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Common Agricultural Policy Reform: Statements (Continued)

Thursday, 14 March 2013

Dáil Éireann Debate
Vol. 796 No. 3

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  2 o’clock

(Speaker Continuing)

[Deputy Martin Ferris: Information on Martin Ferris Zoom on Martin Ferris]  Another issue that needs to be addressed is the age imbalance within Irish farming, as a result of which there is a disproportionate number of farmers over the age of 65 years and an average age of 56. There are more farmers over the age of 70 years than under 35. The majority of these older farmers would willingly transfer their land, particularly to farm family members, if there was a productive scheme in place, but a new scheme utilising part of the Irish CAP funds would be required to facilitate that transition. As I understand it, there are proposals that would release some €25 million under Pillar 2 to support younger farmers and a proposal under Pillar 2 to establish a grant of €18,000 in the form of an installation grant for younger farmers. Obviously, such schemes would be most welcome and represent a significant boost for the rural economy, in which the demographics are particularly skewed towards the older farmer.

I hope the Minister will ensure that whatever emerges from the negotiations will be to the benefit of the majority of Irish farmers and the agriculture sector. There is consensus within the wider farming community that we need a fair distribution and equity in what comes out of the process. Some of the commentary from people purporting to represent farming organisations has been very disingenuous and quite insulting to farmers who are struggling to survive on a small family farm on which their family has lived for generations. Everything is set against them. It is no one's fault if they are born onto land that is not as productive as other land, but they are still putting in the same hours and have the same working arrangements, day in, day out. I hope we can move to a more equitable and fairer distribution and we will give the Minister any help we can in that regard.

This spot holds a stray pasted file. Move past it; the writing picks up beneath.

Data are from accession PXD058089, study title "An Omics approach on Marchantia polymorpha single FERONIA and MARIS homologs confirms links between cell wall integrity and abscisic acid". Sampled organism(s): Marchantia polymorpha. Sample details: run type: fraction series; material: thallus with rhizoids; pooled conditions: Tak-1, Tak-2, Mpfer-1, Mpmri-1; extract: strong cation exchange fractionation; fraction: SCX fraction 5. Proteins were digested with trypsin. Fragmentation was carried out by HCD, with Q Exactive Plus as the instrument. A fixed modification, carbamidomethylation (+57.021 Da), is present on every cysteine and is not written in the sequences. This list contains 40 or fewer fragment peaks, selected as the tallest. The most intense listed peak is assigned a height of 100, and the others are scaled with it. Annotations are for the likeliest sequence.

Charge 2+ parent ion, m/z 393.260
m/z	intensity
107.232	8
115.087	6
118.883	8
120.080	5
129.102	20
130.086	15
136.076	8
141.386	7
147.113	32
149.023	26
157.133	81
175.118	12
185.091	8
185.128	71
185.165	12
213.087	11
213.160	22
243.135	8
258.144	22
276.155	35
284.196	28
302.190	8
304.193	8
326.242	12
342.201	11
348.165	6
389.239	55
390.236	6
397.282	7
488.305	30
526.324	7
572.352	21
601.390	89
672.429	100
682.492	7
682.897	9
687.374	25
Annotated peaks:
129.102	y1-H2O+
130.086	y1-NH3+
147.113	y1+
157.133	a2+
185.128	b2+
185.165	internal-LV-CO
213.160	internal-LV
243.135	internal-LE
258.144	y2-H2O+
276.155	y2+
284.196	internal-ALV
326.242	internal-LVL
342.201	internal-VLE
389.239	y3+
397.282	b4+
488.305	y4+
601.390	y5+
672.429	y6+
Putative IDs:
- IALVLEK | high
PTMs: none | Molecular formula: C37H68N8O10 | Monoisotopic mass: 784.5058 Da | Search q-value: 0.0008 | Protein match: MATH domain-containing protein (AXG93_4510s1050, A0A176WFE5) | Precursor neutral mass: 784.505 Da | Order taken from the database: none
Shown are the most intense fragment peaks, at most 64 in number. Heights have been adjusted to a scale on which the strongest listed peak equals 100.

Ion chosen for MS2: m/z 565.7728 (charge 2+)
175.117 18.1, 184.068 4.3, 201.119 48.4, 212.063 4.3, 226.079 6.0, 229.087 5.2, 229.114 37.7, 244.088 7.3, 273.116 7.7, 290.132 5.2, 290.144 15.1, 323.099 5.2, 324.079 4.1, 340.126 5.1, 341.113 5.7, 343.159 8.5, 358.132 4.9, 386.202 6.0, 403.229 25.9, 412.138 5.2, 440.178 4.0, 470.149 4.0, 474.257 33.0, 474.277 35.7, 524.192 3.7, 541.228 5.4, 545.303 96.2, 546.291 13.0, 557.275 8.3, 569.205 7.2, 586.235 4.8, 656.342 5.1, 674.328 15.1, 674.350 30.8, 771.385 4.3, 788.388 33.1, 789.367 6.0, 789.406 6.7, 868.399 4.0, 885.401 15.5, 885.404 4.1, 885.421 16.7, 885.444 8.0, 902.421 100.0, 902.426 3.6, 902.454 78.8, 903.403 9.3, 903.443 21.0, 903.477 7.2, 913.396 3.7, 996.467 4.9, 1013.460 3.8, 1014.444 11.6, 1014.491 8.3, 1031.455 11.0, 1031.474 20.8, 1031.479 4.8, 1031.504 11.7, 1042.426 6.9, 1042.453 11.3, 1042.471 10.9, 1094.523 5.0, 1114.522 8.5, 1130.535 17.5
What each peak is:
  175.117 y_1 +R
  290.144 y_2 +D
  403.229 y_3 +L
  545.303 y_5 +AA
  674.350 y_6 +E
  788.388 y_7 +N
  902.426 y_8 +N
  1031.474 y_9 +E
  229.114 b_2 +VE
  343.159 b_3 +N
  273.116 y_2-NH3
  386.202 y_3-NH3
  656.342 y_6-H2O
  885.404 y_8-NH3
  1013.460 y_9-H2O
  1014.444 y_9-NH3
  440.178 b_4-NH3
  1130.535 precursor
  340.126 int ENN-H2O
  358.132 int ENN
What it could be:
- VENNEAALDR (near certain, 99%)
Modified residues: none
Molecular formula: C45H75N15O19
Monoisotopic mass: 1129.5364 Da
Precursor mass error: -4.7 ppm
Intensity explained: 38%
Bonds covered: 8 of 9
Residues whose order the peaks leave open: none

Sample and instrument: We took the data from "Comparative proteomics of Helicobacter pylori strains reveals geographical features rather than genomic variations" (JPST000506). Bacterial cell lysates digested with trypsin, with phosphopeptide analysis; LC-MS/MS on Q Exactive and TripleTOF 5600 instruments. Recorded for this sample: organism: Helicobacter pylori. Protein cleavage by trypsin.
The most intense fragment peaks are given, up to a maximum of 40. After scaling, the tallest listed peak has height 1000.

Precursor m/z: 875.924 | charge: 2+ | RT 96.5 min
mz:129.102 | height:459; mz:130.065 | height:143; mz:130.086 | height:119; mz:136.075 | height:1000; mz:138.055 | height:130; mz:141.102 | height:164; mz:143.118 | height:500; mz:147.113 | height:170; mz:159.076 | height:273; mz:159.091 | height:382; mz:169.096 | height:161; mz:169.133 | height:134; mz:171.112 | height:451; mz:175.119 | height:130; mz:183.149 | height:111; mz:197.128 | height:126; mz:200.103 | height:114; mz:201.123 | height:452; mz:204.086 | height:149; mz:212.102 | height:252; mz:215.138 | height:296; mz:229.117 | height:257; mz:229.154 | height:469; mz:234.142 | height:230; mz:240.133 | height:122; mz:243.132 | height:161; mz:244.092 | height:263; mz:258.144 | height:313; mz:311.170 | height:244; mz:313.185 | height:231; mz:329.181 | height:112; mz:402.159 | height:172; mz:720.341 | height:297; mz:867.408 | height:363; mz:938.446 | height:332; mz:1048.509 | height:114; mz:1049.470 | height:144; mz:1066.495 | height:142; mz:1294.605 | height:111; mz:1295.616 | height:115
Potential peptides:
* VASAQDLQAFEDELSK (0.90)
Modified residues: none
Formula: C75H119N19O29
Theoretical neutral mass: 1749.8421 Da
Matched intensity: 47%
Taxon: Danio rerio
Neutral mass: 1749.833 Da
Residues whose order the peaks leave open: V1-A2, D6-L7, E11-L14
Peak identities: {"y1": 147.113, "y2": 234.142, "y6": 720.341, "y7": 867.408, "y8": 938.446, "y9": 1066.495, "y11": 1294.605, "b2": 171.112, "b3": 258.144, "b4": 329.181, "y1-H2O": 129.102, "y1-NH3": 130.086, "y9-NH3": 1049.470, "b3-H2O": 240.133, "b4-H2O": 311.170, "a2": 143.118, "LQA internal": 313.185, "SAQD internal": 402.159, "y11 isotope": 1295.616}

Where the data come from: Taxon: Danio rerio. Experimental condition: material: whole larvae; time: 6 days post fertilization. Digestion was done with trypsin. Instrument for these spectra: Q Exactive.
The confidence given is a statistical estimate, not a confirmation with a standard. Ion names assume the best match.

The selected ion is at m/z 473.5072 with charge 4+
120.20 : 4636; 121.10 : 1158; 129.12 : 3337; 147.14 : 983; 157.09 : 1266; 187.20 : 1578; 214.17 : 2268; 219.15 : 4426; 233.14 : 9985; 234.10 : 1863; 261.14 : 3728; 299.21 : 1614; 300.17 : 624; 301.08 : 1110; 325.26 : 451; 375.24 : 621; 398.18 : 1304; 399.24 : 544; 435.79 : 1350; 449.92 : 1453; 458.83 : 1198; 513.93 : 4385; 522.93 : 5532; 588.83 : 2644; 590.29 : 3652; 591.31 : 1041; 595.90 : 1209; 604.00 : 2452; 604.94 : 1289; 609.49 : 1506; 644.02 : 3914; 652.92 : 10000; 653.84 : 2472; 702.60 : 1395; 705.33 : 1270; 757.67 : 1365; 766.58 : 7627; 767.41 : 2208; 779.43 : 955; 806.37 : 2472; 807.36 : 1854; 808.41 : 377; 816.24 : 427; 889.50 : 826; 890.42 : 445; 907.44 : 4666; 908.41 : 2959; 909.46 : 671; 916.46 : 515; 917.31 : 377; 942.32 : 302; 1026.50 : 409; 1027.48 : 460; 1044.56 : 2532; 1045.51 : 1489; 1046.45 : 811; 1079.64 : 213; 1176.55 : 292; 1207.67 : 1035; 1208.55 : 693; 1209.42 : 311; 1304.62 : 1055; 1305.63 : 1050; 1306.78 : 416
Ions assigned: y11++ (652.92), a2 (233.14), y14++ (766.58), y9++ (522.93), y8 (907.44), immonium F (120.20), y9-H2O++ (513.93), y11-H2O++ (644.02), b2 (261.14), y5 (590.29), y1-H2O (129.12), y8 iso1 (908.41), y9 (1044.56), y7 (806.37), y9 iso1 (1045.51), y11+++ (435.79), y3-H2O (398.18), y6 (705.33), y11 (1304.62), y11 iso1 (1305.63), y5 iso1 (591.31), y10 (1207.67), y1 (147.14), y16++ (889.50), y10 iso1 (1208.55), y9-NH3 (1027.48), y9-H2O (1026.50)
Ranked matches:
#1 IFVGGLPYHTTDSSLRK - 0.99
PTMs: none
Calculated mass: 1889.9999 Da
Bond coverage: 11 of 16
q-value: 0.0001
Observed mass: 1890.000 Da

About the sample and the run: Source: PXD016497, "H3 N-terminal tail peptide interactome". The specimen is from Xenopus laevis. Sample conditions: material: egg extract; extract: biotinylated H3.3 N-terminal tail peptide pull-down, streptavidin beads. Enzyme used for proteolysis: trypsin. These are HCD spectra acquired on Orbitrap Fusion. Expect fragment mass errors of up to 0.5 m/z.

Our position on the CAP has been that the figure should be €100,000 and reduce to €50,000 over four years. The Fianna Fáil position is that it should be €50,000. It is ironic that when I raised this issue in the House with the then Minister, Mary Coughlan, she accused me of being naive, stupid and failing to understand what I was proposing at the time, which she said would be very damaging to the farm network. Obviously, Fianna Fáil has revisited the policies of the past. If it had had the vision then which it now claims to have, many people who are no longer farming might still be involved.

Deputy Michael Colreavy: Information on Michael Colreavy Zoom on Michael Colreavy The coming reform of the CAP will determine the shape of agriculture in Ireland and the rest of Europe for the next six years and beyond. Our guiding principles in the negotiations must be the productivity targets set out in Food Harvest 2020, fairness and equity in payment distribution, encouragement for younger people to take up farming and the sustainability of family farms, in particular the sustainability of farms in particularly disadvantaged areas such as the west and north-west, the area I represent. Central to the evolving negotiations is the proposal to move to a flat rate per hectare payment in place of the current single farm payment which is based on historical entitlements and subsidies received in the reference year. There is a big imbalance in the system of payments, with larger producers receiving a grossly higher payment than farmers with smaller land holdings. What is needed is a proper redistribution of the payments to reflect a more equitable system of payments for farmers.

There is general acceptance that the reference year is gone. We need a better thought out mechanism to facilitate new entrants, particularly young new entrants, to farming. While I do not know what the solution is, I know we need some well thought out mechanism to achieve this objective.

Deputy Simon Coveney: Information on Simon Coveney Zoom on Simon Coveney We have a national reserve factored into the reform process for new entrants.